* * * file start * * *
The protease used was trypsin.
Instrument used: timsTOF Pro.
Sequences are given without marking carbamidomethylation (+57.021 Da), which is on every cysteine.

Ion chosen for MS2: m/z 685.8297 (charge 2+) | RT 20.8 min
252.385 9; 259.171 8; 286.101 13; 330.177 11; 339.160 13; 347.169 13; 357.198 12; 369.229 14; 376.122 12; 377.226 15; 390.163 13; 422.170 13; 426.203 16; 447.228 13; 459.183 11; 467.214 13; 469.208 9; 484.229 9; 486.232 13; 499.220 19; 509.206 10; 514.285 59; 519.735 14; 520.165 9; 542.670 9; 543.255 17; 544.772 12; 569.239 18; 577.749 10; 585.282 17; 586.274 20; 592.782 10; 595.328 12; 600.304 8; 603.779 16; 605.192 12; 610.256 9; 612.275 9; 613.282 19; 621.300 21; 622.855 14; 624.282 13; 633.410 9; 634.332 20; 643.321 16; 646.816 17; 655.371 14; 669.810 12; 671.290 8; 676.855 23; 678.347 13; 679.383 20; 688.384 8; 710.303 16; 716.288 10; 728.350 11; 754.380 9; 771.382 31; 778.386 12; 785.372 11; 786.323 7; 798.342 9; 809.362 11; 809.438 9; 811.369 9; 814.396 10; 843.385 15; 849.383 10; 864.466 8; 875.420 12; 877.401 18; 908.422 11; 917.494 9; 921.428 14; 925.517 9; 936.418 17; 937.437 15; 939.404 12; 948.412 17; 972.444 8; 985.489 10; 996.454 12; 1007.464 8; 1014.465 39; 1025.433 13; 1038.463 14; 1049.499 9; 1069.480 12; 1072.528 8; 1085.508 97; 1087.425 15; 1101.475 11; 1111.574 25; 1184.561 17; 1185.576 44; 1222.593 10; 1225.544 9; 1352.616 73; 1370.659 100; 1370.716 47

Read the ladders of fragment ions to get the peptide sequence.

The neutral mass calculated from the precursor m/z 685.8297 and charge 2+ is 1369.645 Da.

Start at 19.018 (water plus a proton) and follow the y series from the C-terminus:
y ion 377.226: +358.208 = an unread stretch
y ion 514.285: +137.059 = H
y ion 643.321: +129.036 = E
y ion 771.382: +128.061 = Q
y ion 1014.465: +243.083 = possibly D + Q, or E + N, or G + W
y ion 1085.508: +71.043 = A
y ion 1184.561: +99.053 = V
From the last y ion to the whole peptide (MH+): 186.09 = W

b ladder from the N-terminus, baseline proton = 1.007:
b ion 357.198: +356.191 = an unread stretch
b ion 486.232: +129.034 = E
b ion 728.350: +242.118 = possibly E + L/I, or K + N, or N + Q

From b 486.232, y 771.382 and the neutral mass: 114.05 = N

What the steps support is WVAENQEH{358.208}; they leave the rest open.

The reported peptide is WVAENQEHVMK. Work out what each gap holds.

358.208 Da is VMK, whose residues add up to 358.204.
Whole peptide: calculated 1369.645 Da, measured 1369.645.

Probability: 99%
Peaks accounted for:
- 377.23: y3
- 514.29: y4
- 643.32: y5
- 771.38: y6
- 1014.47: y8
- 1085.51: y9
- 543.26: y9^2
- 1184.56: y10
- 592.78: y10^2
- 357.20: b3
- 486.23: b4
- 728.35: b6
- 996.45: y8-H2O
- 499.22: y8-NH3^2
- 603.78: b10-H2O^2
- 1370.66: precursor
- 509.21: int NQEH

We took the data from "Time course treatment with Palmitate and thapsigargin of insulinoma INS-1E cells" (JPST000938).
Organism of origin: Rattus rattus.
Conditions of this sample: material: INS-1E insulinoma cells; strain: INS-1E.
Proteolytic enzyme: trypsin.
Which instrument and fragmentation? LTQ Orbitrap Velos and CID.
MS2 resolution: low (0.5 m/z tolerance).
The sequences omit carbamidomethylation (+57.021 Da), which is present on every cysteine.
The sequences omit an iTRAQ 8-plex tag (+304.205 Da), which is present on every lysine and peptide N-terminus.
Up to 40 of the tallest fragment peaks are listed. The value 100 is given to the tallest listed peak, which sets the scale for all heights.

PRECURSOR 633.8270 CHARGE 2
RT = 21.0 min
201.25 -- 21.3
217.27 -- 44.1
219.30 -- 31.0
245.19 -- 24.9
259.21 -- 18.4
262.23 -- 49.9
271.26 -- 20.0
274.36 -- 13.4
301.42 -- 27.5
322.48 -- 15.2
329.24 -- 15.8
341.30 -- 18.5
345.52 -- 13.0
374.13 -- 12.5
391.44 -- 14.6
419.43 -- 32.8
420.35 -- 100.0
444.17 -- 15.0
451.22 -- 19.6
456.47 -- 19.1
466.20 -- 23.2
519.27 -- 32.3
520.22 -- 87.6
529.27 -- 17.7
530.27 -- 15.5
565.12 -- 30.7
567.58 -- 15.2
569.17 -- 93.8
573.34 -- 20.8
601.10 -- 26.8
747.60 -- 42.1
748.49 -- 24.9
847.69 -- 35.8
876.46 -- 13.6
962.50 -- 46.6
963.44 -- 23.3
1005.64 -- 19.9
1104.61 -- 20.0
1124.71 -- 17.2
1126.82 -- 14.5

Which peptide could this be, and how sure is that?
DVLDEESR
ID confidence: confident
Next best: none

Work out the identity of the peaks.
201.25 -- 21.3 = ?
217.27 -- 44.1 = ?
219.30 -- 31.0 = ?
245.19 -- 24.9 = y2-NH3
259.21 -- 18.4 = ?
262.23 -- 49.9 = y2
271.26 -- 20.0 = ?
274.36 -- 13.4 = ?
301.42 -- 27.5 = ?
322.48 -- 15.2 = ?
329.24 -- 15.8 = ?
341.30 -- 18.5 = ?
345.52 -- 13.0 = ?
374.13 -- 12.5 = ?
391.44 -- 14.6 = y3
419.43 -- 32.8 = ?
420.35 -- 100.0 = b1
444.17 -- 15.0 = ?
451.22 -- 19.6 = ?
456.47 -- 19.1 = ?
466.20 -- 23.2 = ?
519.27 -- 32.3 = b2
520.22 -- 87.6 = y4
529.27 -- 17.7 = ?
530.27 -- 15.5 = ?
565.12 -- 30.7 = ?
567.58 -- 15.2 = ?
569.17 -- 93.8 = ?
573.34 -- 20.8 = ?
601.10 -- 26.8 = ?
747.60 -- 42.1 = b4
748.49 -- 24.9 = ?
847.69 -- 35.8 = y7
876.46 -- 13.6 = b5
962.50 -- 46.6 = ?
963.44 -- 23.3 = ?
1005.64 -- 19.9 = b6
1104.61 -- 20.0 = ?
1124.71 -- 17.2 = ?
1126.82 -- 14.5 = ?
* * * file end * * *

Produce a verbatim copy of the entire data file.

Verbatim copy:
The protease used was trypsin.
Instrument used: timsTOF Pro.
Sequences are given without marking carbamidomethylation (+57.021 Da), which is on every cysteine.

Ion chosen for MS2: m/z 685.8297 (charge 2+) | RT 20.8 min
252.385 9; 259.171 8; 286.101 13; 330.177 11; 339.160 13; 347.169 13; 357.198 12; 369.229 14; 376.122 12; 377.226 15; 390.163 13; 422.170 13; 426.203 16; 447.228 13; 459.183 11; 467.214 13; 469.208 9; 484.229 9; 486.232 13; 499.220 19; 509.206 10; 514.285 59; 519.735 14; 520.165 9; 542.670 9; 543.255 17; 544.772 12; 569.239 18; 577.749 10; 585.282 17; 586.274 20; 592.782 10; 595.328 12; 600.304 8; 603.779 16; 605.192 12; 610.256 9; 612.275 9; 613.282 19; 621.300 21; 622.855 14; 624.282 13; 633.410 9; 634.332 20; 643.321 16; 646.816 17; 655.371 14; 669.810 12; 671.290 8; 676.855 23; 678.347 13; 679.383 20; 688.384 8; 710.303 16; 716.288 10; 728.350 11; 754.380 9; 771.382 31; 778.386 12; 785.372 11; 786.323 7; 798.342 9; 809.362 11; 809.438 9; 811.369 9; 814.396 10; 843.385 15; 849.383 10; 864.466 8; 875.420 12; 877.401 18; 908.422 11; 917.494 9; 921.428 14; 925.517 9; 936.418 17; 937.437 15; 939.404 12; 948.412 17; 972.444 8; 985.489 10; 996.454 12; 1007.464 8; 1014.465 39; 1025.433 13; 1038.463 14; 1049.499 9; 1069.480 12; 1072.528 8; 1085.508 97; 1087.425 15; 1101.475 11; 1111.574 25; 1184.561 17; 1185.576 44; 1222.593 10; 1225.544 9; 1352.616 73; 1370.659 100; 1370.716 47

Read the ladders of fragment ions to get the peptide sequence.

The neutral mass calculated from the precursor m/z 685.8297 and charge 2+ is 1369.645 Da.

Start at 19.018 (water plus a proton) and follow the y series from the C-terminus:
y ion 377.226: +358.208 = an unread stretch
y ion 514.285: +137.059 = H
y ion 643.321: +129.036 = E
y ion 771.382: +128.061 = Q
y ion 1014.465: +243.083 = possibly D + Q, or E + N, or G + W
y ion 1085.508: +71.043 = A
y ion 1184.561: +99.053 = V
From the last y ion to the whole peptide (MH+): 186.09 = W

b ladder from the N-terminus, baseline proton = 1.007:
b ion 357.198: +356.191 = an unread stretch
b ion 486.232: +129.034 = E
b ion 728.350: +242.118 = possibly E + L/I, or K + N, or N + Q

From b 486.232, y 771.382 and the neutral mass: 114.05 = N

What the steps support is WVAENQEH{358.208}; they leave the rest open.

The reported peptide is WVAENQEHVMK. Work out what each gap holds.

358.208 Da is VMK, whose residues add up to 358.204.
Whole peptide: calculated 1369.645 Da, measured 1369.645.

Probability: 99%
Peaks accounted for:
- 377.23: y3
- 514.29: y4
- 643.32: y5
- 771.38: y6
- 1014.47: y8
- 1085.51: y9
- 543.26: y9^2
- 1184.56: y10
- 592.78: y10^2
- 357.20: b3
- 486.23: b4
- 728.35: b6
- 996.45: y8-H2O
- 499.22: y8-NH3^2
- 603.78: b10-H2O^2
- 1370.66: precursor
- 509.21: int NQEH

We took the data from "Time course treatment with Palmitate and thapsigargin of insulinoma INS-1E cells" (JPST000938).
Organism of origin: Rattus rattus.
Conditions of this sample: material: INS-1E insulinoma cells; strain: INS-1E.
Proteolytic enzyme: trypsin.
Which instrument and fragmentation? LTQ Orbitrap Velos and CID.
MS2 resolution: low (0.5 m/z tolerance).
The sequences omit carbamidomethylation (+57.021 Da), which is present on every cysteine.
The sequences omit an iTRAQ 8-plex tag (+304.205 Da), which is present on every lysine and peptide N-terminus.
Up to 40 of the tallest fragment peaks are listed. The value 100 is given to the tallest listed peak, which sets the scale for all heights.

PRECURSOR 633.8270 CHARGE 2
RT = 21.0 min
201.25 -- 21.3
217.27 -- 44.1
219.30 -- 31.0
245.19 -- 24.9
259.21 -- 18.4
262.23 -- 49.9
271.26 -- 20.0
274.36 -- 13.4
301.42 -- 27.5
322.48 -- 15.2
329.24 -- 15.8
341.30 -- 18.5
345.52 -- 13.0
374.13 -- 12.5
391.44 -- 14.6
419.43 -- 32.8
420.35 -- 100.0
444.17 -- 15.0
451.22 -- 19.6
456.47 -- 19.1
466.20 -- 23.2
519.27 -- 32.3
520.22 -- 87.6
529.27 -- 17.7
530.27 -- 15.5
565.12 -- 30.7
567.58 -- 15.2
569.17 -- 93.8
573.34 -- 20.8
601.10 -- 26.8
747.60 -- 42.1
748.49 -- 24.9
847.69 -- 35.8
876.46 -- 13.6
962.50 -- 46.6
963.44 -- 23.3
1005.64 -- 19.9
1104.61 -- 20.0
1124.71 -- 17.2
1126.82 -- 14.5

Which peptide could this be, and how sure is that?
DVLDEESR
ID confidence: confident
Next best: none

Work out the identity of the peaks.
201.25 -- 21.3 = ?
217.27 -- 44.1 = ?
219.30 -- 31.0 = ?
245.19 -- 24.9 = y2-NH3
259.21 -- 18.4 = ?
262.23 -- 49.9 = y2
271.26 -- 20.0 = ?
274.36 -- 13.4 = ?
301.42 -- 27.5 = ?
322.48 -- 15.2 = ?
329.24 -- 15.8 = ?
341.30 -- 18.5 = ?
345.52 -- 13.0 = ?
374.13 -- 12.5 = ?
391.44 -- 14.6 = y3
419.43 -- 32.8 = ?
420.35 -- 100.0 = b1
444.17 -- 15.0 = ?
451.22 -- 19.6 = ?
456.47 -- 19.1 = ?
466.20 -- 23.2 = ?
519.27 -- 32.3 = b2
520.22 -- 87.6 = y4
529.27 -- 17.7 = ?
530.27 -- 15.5 = ?
565.12 -- 30.7 = ?
567.58 -- 15.2 = ?
569.17 -- 93.8 = ?
573.34 -- 20.8 = ?
601.10 -- 26.8 = ?
747.60 -- 42.1 = b4
748.49 -- 24.9 = ?
847.69 -- 35.8 = y7
876.46 -- 13.6 = b5
962.50 -- 46.6 = ?
963.44 -- 23.3 = ?
1005.64 -- 19.9 = b6
1104.61 -- 20.0 = ?
1124.71 -- 17.2 = ?
1126.82 -- 14.5 = ?